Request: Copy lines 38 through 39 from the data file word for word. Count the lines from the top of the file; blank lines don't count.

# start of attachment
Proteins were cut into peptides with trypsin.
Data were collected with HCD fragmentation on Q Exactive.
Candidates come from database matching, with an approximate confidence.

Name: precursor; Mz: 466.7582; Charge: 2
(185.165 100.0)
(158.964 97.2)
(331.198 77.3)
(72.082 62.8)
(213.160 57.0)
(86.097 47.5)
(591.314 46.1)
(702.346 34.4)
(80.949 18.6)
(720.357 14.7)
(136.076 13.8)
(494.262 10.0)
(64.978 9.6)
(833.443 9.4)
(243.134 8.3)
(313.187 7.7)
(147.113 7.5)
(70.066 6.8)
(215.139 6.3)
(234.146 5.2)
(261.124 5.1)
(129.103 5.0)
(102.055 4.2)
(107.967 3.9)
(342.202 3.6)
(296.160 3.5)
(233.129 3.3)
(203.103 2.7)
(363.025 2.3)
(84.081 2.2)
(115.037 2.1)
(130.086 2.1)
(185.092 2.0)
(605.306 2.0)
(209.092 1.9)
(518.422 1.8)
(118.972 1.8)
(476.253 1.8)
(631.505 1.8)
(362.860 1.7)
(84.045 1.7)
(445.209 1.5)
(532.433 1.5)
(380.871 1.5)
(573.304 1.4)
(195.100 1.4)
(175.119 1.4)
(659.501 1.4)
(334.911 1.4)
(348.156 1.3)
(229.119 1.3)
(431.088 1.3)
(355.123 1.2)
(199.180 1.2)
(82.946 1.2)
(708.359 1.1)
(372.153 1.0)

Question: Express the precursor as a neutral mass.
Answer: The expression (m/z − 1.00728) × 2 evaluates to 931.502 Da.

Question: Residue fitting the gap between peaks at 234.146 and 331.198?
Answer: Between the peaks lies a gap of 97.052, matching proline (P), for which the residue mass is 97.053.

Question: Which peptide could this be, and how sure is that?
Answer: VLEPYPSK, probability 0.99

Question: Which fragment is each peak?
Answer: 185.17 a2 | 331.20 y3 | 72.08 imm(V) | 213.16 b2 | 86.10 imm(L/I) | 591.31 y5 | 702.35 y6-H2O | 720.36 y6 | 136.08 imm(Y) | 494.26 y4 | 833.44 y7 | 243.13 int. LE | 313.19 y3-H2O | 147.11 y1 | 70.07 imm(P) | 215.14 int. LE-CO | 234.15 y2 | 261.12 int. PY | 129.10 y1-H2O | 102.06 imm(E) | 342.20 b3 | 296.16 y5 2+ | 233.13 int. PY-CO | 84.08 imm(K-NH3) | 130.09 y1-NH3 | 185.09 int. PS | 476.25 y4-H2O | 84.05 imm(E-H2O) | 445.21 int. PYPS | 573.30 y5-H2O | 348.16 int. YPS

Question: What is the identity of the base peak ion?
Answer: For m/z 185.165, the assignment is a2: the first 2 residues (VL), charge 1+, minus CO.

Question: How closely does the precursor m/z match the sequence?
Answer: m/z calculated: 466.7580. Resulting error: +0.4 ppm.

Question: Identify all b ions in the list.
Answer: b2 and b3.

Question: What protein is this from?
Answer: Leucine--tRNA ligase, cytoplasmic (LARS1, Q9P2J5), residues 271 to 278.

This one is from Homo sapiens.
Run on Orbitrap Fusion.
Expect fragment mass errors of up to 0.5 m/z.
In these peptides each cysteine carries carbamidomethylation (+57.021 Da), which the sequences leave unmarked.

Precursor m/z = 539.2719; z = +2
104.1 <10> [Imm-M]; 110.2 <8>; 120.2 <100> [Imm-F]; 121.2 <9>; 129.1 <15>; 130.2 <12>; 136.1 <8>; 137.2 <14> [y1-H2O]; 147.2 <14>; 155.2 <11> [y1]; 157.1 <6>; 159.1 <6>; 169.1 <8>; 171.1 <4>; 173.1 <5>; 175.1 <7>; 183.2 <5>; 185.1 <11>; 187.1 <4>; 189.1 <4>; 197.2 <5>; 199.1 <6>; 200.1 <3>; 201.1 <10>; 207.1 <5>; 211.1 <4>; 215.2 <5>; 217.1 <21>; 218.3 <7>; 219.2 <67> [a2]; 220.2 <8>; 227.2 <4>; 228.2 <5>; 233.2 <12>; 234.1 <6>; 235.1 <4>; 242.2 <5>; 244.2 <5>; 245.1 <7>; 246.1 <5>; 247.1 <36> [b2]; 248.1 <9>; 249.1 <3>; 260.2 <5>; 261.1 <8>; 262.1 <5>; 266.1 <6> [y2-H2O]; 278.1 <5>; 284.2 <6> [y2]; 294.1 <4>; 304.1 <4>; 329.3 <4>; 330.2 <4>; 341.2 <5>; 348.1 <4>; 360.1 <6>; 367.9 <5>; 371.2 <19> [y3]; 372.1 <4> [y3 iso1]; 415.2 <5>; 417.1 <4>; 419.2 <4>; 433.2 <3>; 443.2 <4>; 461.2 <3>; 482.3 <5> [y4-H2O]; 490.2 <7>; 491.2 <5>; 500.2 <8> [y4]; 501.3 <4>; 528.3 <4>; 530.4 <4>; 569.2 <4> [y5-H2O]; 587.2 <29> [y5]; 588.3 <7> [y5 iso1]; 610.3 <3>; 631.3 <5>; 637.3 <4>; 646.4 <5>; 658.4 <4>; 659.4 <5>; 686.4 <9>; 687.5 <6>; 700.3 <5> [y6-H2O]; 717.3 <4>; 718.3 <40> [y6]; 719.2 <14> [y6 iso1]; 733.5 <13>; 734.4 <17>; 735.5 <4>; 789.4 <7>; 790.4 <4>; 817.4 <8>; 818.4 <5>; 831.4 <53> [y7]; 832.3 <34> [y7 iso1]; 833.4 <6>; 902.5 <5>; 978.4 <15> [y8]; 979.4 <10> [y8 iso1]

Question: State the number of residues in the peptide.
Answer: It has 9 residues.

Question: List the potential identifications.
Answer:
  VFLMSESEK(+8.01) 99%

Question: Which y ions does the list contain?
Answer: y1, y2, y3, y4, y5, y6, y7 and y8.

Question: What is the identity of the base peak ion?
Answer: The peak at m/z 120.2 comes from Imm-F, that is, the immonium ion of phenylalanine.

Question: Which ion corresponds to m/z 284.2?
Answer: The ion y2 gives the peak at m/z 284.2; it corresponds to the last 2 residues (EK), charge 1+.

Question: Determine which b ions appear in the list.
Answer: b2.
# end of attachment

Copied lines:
(605.306 2.0)
(209.092 1.9)